Global Warming Scare: Europe’s Dark Trees Hastening Climate Change

Climate changing conifers

If you thought planting trees has a huge role to play when it comes to cutting down on global warming, you’d better think again.

According to a new research, trees that have been growing in Europe since 1750 are to blame for the increasing global warming. The researchers are of the view that when the broadleaved species was replaced by conifers, this trouble began. The latter is similar to spruce and pines and in general, they are darker in color. This species also absorbs lots of heat as compared to other species like birch or oak. If these species of trees are planted in masses, the scientists believe that it would be a waste of time trying to rely on tree-planting when it comes to the fight against global warming.

Effects of deforestation and reforestation

Deforestation in Europe was very high somewhere between 1750 and 1850. During this period, many depended on timber for lots of things, including energy. When this dependency was cut down by the greater use of coal and other fossil fuels (as from 1850 onwards), reforestation efforts began. The forests, which had been cut down by a massive 190,000 sq km, grew by another 386,000 sq km.

However, the main problem here is that the species of trees replanted was not the same as the one taken down. In short, the form and content of these forests wasn’t the same anymore.

In the past, forests were wild, growing on their own. But in Europe of today, these forests are managed and conserved by humans, most of which take a scientific approach to things. The approach involves the use of fast-growing species that are valuable on the commercial front, with few considerations of their possible effects on nature.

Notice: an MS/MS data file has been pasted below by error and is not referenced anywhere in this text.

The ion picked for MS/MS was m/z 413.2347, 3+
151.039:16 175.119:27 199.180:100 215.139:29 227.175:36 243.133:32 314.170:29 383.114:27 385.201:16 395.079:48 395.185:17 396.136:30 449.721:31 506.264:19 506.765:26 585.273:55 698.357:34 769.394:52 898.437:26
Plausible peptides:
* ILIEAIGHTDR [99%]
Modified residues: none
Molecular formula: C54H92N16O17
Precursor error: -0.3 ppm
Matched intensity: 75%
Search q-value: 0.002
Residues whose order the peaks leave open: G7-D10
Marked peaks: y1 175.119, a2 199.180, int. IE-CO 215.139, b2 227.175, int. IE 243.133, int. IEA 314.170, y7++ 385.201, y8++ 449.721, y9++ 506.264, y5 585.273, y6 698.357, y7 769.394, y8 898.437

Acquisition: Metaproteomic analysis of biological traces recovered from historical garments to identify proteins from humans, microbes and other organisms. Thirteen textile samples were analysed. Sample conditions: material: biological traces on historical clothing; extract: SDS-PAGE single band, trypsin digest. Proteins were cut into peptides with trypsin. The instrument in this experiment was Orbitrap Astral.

Global warming

History rewritten

History is on the verge of being rewritten thanks to this new discovery. For over 250 years, man has known that more trees mean more carbon. However, the new research claims that with human controls into the fold, the amount of carbon stored can be far much less than what would have been the result if nature was in control.

They go ahead and say that organized deforestation tends to release carbon that if otherwise, would have remained stored in the dead wood, forest litter or even the soil. As far as the conifers and broadleaved trees are concerned, the team believes that the choice of the former over the latter has led to a reduced amount of solar radiation being reflected back to space. In addition, the dark nature of conifers means that they absorb more solar radiation than the light green-colored leaves.

Many governments, including China, have resolved to tree planting as a way of dealing with climate change. With this research in place, it is time people took into account the species of trees they are planting as well as the ways these trees are managed.

As a recommendation, the researchers think that a replacement program should be put in place. This will see to it that conifers are replaced with broadleaved trees once they are harvested.

This report can be found in the Journal Science.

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